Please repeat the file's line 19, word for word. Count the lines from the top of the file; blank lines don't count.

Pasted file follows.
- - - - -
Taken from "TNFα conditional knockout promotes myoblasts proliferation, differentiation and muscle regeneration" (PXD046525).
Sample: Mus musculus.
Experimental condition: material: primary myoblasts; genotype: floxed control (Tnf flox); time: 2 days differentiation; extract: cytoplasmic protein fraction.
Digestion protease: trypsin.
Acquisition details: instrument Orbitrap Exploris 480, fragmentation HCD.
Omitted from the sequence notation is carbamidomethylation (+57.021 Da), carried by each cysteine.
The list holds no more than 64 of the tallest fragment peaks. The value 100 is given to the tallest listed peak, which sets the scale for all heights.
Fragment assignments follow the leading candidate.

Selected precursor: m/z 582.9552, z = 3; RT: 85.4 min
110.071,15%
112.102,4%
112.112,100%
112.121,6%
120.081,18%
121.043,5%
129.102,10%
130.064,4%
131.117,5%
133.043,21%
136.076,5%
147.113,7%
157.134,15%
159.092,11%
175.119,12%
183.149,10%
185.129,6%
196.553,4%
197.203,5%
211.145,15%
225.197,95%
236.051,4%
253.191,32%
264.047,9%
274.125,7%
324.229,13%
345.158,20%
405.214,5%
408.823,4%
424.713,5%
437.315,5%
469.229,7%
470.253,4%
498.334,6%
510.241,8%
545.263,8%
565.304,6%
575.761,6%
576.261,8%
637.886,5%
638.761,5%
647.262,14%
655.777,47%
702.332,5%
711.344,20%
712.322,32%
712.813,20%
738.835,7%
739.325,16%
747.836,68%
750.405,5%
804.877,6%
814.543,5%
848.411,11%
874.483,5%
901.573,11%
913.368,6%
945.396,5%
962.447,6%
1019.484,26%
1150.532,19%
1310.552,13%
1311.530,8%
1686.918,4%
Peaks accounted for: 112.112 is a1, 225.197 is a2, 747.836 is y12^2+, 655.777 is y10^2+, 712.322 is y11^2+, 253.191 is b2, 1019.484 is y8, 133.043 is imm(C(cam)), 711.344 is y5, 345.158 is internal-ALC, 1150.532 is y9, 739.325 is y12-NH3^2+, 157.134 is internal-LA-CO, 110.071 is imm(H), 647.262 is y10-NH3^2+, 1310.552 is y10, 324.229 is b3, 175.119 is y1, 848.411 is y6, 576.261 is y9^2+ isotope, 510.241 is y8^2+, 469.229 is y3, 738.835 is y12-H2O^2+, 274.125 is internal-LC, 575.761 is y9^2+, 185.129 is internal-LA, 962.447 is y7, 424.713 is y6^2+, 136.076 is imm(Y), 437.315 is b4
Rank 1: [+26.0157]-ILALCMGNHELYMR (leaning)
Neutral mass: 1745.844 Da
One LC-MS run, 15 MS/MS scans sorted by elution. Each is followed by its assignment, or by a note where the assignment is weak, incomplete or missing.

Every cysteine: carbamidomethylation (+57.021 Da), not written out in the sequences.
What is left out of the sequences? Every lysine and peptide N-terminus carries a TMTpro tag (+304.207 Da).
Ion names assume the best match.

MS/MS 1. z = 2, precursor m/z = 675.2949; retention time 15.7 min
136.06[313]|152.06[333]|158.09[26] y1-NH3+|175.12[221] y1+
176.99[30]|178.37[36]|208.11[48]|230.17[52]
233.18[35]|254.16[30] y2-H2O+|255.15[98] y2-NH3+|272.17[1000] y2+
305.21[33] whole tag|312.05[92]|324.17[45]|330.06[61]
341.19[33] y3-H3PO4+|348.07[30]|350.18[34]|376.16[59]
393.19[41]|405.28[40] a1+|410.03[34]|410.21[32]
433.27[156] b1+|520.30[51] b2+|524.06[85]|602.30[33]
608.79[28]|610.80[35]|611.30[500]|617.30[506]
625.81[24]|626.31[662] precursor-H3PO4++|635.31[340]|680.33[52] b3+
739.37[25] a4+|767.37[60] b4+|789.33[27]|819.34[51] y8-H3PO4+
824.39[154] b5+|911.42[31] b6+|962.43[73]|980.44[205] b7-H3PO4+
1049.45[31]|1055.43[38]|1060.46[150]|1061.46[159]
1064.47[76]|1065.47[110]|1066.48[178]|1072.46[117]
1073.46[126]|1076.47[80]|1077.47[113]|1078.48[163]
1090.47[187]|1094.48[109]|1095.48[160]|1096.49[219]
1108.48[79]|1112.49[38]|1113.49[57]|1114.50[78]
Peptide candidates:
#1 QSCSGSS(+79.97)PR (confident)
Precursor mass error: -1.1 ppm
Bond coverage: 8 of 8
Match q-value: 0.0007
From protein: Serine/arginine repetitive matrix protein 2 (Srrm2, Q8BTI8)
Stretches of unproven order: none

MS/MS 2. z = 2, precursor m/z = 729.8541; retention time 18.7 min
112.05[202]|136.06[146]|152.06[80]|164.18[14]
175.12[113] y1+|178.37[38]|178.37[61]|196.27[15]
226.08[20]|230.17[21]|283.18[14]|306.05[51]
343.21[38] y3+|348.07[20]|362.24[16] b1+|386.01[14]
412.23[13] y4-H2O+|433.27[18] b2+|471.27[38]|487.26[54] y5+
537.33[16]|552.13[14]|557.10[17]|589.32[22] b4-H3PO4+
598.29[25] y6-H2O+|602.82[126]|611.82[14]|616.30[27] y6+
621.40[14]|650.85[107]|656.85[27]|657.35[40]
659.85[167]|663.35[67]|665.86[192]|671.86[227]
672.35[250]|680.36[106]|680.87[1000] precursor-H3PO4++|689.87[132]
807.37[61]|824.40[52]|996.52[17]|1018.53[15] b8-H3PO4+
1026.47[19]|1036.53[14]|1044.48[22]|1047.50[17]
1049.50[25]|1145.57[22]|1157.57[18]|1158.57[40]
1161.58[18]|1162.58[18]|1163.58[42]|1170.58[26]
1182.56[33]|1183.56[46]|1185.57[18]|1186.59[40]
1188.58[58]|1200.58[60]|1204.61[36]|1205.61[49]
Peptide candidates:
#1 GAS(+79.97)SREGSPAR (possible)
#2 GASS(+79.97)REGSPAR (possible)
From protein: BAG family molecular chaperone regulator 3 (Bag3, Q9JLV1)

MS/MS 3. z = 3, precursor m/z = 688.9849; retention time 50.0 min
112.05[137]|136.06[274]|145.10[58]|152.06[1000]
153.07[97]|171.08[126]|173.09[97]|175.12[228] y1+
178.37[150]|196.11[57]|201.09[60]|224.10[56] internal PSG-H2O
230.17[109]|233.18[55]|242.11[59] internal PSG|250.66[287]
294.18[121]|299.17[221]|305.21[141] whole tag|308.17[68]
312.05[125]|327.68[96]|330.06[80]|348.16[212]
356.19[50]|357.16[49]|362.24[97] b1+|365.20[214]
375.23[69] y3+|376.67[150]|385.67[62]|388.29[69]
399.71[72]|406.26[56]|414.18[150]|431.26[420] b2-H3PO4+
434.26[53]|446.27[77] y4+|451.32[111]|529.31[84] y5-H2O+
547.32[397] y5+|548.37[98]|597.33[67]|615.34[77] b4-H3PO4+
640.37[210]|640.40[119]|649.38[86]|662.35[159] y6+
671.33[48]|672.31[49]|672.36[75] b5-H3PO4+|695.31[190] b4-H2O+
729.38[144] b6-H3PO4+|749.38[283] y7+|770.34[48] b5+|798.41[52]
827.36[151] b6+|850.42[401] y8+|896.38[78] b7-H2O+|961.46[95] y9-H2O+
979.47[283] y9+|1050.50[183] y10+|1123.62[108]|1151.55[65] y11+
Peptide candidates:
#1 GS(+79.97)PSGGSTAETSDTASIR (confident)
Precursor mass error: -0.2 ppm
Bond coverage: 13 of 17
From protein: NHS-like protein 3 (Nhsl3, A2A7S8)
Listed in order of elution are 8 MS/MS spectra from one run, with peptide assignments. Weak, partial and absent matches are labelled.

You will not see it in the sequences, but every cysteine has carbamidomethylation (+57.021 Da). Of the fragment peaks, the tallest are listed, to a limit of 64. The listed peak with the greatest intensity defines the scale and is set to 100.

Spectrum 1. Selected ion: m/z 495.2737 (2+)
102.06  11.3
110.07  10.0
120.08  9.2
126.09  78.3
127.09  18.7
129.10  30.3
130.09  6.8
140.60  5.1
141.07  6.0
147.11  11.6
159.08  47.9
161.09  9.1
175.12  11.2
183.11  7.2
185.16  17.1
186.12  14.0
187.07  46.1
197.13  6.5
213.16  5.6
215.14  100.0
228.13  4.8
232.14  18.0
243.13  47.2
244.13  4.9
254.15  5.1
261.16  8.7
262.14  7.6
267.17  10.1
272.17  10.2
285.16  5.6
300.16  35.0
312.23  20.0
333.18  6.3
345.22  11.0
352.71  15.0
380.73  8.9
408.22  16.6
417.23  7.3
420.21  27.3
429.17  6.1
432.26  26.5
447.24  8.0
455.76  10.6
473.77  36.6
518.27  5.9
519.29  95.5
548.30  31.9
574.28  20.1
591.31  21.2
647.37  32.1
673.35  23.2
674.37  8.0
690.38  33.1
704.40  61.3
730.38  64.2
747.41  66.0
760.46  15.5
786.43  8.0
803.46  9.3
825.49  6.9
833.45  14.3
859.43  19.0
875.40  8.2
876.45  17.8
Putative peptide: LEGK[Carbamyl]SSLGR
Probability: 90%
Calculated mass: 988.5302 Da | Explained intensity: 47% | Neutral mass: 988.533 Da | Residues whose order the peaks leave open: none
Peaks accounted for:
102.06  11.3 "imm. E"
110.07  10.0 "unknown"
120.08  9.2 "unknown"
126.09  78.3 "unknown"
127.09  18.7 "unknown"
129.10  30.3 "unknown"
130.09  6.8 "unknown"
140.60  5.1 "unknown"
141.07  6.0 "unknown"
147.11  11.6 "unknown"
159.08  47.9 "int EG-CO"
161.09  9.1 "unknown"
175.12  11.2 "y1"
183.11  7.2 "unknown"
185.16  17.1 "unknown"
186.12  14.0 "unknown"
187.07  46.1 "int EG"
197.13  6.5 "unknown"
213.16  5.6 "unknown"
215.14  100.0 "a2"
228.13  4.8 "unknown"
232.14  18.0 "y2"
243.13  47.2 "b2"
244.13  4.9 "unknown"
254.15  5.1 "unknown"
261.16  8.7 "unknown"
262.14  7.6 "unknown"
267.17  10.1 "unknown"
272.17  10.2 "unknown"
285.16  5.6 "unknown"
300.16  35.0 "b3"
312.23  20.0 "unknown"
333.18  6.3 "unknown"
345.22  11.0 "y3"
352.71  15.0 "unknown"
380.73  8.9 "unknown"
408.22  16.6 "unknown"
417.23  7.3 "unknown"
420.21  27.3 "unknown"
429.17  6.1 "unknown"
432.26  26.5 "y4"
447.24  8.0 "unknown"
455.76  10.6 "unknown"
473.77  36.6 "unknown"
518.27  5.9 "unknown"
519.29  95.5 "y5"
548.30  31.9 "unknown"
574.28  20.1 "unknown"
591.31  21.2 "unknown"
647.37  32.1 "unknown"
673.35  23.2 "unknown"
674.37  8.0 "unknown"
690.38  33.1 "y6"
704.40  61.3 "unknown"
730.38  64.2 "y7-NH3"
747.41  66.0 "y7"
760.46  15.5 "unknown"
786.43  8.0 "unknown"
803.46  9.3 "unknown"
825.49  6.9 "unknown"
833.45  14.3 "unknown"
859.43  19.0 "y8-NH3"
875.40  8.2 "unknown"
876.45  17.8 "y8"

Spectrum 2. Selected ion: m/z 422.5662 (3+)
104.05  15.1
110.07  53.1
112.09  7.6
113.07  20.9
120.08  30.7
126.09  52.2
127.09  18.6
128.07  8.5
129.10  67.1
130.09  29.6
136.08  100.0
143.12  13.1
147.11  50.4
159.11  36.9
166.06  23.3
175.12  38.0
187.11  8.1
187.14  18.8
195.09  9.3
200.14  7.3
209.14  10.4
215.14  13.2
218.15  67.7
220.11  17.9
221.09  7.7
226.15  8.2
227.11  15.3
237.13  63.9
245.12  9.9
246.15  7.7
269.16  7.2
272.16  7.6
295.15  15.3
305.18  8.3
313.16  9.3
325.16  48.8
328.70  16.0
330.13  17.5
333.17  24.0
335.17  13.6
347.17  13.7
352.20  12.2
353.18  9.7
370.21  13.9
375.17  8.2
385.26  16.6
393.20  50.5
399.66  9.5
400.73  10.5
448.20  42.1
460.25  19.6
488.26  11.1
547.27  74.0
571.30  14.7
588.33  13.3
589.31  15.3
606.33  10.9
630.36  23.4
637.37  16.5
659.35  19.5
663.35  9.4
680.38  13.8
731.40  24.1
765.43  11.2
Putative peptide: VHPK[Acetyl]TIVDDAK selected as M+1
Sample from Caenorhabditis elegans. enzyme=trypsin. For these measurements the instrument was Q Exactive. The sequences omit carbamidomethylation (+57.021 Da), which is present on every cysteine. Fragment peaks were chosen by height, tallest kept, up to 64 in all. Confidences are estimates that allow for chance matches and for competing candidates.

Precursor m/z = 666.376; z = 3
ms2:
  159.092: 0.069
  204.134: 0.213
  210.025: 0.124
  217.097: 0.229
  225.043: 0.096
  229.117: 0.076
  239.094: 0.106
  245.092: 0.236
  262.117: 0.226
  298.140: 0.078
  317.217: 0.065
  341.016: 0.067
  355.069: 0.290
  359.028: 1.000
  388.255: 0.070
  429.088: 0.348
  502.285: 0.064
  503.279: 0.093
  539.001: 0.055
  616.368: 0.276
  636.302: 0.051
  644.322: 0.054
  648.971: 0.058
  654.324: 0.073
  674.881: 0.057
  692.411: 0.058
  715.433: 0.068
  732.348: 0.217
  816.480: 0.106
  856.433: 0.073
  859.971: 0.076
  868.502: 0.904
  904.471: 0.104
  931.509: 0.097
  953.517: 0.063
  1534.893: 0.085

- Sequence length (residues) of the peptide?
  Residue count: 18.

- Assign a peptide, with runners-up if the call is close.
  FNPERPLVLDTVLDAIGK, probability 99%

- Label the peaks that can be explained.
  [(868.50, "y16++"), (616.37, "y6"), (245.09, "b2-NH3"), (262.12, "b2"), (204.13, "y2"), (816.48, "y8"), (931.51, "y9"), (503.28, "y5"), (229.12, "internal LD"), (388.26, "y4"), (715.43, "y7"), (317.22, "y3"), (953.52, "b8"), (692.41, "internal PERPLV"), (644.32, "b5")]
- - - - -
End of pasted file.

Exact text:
133.043,21%